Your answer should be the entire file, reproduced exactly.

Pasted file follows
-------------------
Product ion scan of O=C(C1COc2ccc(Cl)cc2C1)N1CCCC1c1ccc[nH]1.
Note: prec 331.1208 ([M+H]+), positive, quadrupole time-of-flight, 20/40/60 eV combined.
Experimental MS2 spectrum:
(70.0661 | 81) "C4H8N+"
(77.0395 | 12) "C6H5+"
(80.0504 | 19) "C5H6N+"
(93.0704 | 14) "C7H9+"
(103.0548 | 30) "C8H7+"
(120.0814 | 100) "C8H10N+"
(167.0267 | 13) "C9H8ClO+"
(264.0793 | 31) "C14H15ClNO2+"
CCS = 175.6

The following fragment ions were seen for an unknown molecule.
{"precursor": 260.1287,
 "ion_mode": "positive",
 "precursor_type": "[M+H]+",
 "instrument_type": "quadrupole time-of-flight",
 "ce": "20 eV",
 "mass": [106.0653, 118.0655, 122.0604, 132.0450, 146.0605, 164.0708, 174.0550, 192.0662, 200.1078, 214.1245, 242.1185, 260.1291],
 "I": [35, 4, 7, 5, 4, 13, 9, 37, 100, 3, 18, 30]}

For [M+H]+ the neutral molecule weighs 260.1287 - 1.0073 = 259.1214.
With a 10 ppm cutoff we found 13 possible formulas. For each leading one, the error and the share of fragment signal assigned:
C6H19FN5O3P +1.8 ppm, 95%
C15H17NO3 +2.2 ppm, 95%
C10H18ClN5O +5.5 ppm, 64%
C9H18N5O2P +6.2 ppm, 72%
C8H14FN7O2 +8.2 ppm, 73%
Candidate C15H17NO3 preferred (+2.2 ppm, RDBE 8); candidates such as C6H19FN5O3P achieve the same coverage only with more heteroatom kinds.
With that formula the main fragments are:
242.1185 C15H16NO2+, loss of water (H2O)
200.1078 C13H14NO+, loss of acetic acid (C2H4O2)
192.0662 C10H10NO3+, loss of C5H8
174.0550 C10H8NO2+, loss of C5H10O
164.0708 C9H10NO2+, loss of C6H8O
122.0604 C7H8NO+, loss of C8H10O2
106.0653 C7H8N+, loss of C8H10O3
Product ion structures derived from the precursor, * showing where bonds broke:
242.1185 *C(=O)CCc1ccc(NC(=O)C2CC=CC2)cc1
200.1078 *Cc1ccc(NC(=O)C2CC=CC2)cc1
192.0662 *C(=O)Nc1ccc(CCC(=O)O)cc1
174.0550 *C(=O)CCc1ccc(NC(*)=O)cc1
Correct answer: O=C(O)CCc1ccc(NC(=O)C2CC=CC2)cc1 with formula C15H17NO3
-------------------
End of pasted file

Product ion scan of O=C(C1COc2ccc(Cl)cc2C1)N1CCCC1c1ccc[nH]1.
Note: prec 331.1208 ([M+H]+), positive, quadrupole time-of-flight, 20/40/60 eV combined.
Experimental MS2 spectrum:
(70.0661 | 81) "C4H8N+"
(77.0395 | 12) "C6H5+"
(80.0504 | 19) "C5H6N+"
(93.0704 | 14) "C7H9+"
(103.0548 | 30) "C8H7+"
(120.0814 | 100) "C8H10N+"
(167.0267 | 13) "C9H8ClO+"
(264.0793 | 31) "C14H15ClNO2+"
CCS = 175.6

The following fragment ions were seen for an unknown molecule.
{"precursor": 260.1287,
 "ion_mode": "positive",
 "precursor_type": "[M+H]+",
 "instrument_type": "quadrupole time-of-flight",
 "ce": "20 eV",
 "mass": [106.0653, 118.0655, 122.0604, 132.0450, 146.0605, 164.0708, 174.0550, 192.0662, 200.1078, 214.1245, 242.1185, 260.1291],
 "I": [35, 4, 7, 5, 4, 13, 9, 37, 100, 3, 18, 30]}

For [M+H]+ the neutral molecule weighs 260.1287 - 1.0073 = 259.1214.
With a 10 ppm cutoff we found 13 possible formulas. For each leading one, the error and the share of fragment signal assigned:
C6H19FN5O3P +1.8 ppm, 95%
C15H17NO3 +2.2 ppm, 95%
C10H18ClN5O +5.5 ppm, 64%
C9H18N5O2P +6.2 ppm, 72%
C8H14FN7O2 +8.2 ppm, 73%
Candidate C15H17NO3 preferred (+2.2 ppm, RDBE 8); candidates such as C6H19FN5O3P achieve the same coverage only with more heteroatom kinds.
With that formula the main fragments are:
242.1185 C15H16NO2+, loss of water (H2O)
200.1078 C13H14NO+, loss of acetic acid (C2H4O2)
192.0662 C10H10NO3+, loss of C5H8
174.0550 C10H8NO2+, loss of C5H10O
164.0708 C9H10NO2+, loss of C6H8O
122.0604 C7H8NO+, loss of C8H10O2
106.0653 C7H8N+, loss of C8H10O3
Product ion structures derived from the precursor, * showing where bonds broke:
242.1185 *C(=O)CCc1ccc(NC(=O)C2CC=CC2)cc1
200.1078 *Cc1ccc(NC(=O)C2CC=CC2)cc1
192.0662 *C(=O)Nc1ccc(CCC(=O)O)cc1
174.0550 *C(=O)CCc1ccc(NC(*)=O)cc1
Correct answer: O=C(O)CCc1ccc(NC(=O)C2CC=CC2)cc1 with formula C15H17NO3